I have to give the devil his due. I
stand in awe of
Vicente Fox`s relentless, full-court pressure for
Mexican illegal immigrants. And I remain slack-jawed at
Bush`s willingness to risk
political suicide by
resurrecting amnesty time and again, despite the
disapproval of the American people.
On a personal note, however, at
least amnesty might bolster the attendance in my English
as a second Language [ESL] courses – for a while.
1980s amnesty, green card applicants were required
complete 40 hours of English instruction. Suddenly, my
ESL classes went from less than half full to a point
where people were bringing their own folding chairs.
Classes were jammed. As a newcomer
to teaching, I was enthusiastic about the turnout. How
wonderful, I thought, that all these prospective U.S.
citizens were so eager to learn English.
My bubble burst within a week. When
students completed 40 hours to the minute, they
presented their INS forms for my confirming signature
attesting to their attendance.
At first, I balked. In the fine
print, the form also said that the student had to
demonstrate a mastery of conversational English and a
basic understanding of U.S. history and government.
My students couldn`t answer the
questions: "When did you arrive in the U.S.?" and "Where
is the capital of the U.S.?"
I refused to sign a federal
document that made a false statement. I suggested
instead that some students remain in class. After all, I
reasoned, they were going to live the rest of their
lives in the U.S. Why not spend a few hours a week at
Adult Ed to learn your new language?
Within another week, I had my
second awakening. I received a telephone call from an
INS official asking me why I wasn`t signing the forms.
When I explained my reasoning, he responded curtly:
My immigrant students, instead of
returning for the extra instruction they so badly
needed, had complained.
After a few months, the last of the
amnesty crowd completed their minimum requirement. Our
classes dwindled back down to their earlier levels.
In an ironic twist, dedicated
students who had been attending every day stopped coming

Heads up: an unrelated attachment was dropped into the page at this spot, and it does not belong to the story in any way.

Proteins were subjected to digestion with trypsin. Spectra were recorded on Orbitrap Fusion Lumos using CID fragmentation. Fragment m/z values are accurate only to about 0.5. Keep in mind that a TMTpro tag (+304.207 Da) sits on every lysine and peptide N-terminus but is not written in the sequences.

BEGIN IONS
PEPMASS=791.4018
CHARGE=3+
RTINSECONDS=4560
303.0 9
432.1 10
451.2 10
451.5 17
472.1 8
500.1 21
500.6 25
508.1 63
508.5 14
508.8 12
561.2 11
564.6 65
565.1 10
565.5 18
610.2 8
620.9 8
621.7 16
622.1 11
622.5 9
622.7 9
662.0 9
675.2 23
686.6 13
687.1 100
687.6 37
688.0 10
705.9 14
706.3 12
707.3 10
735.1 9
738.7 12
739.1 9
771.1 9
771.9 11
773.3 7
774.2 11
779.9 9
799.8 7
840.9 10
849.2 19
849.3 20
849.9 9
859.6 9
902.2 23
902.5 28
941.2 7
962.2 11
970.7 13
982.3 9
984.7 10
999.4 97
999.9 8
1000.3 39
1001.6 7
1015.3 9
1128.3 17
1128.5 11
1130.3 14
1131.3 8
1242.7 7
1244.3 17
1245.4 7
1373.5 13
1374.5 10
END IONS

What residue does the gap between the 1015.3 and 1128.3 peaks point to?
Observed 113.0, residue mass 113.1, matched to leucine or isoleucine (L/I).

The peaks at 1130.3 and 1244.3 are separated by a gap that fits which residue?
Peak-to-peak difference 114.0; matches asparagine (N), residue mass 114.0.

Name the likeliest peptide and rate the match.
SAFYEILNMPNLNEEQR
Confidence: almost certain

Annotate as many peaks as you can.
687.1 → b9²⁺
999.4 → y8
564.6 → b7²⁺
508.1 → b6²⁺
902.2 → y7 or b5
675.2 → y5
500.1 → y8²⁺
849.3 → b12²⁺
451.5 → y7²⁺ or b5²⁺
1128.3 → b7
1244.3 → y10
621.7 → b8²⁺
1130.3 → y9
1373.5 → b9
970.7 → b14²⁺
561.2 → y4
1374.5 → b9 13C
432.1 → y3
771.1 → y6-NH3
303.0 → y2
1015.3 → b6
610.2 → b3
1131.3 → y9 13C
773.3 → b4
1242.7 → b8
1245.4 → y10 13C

when they received the "Certificate of Completion." To
them too, the class ended with that document.
Looking back, I wonder why the
government chose 40 hours. About one-third of my ESL
students have never been inside a classroom. And among
those who have had some education, most cannot speak
Why wouldn`t the government impose
a meaningful time period? Forty weeks of
instruction would have made more sense. If U.S.
citizenship isn`t worth 10 months in the classroom, then
citizenship isn`t very important.
My experiences were nearly 15 years
ago. Many ESL students have come and gone during that
decade and a half.
I`m still at my desk every night
eager and willing to teach those who want to learn. And,
thankfully, I have some faithful students.
Those who work hard
The best of them have gone beyond ESL to complete their
GED – which says they have the equivalent of a high
But I no longer have any illusions.
The Lodi Adult School offers 15 sections of Adult ESL in
all corners of town at all hours of the day and evening.
Every resident lives within walking distance of an ESL
class. But too many are unwilling, literally, to walk
across the street to learn English.
I`m not saying that it`s easy.
Sometimes life gets in the way. And mastering a new
language is a challenge. But in most areas of the
diverse San Joaquin Valley, ESL classes should have a
waiting list instead of empty seats.
I`ve noticed an inverse
relationship between the number of immigrants who come
to California and the number of students who enroll in
class. Learning English is only important to a handful
Joe Guzzardi [email
him], an instructor in English at the Lodi
Adult School, has been writing a weekly newspaper column
since 1988. This column is exclusive to VDARE.COM.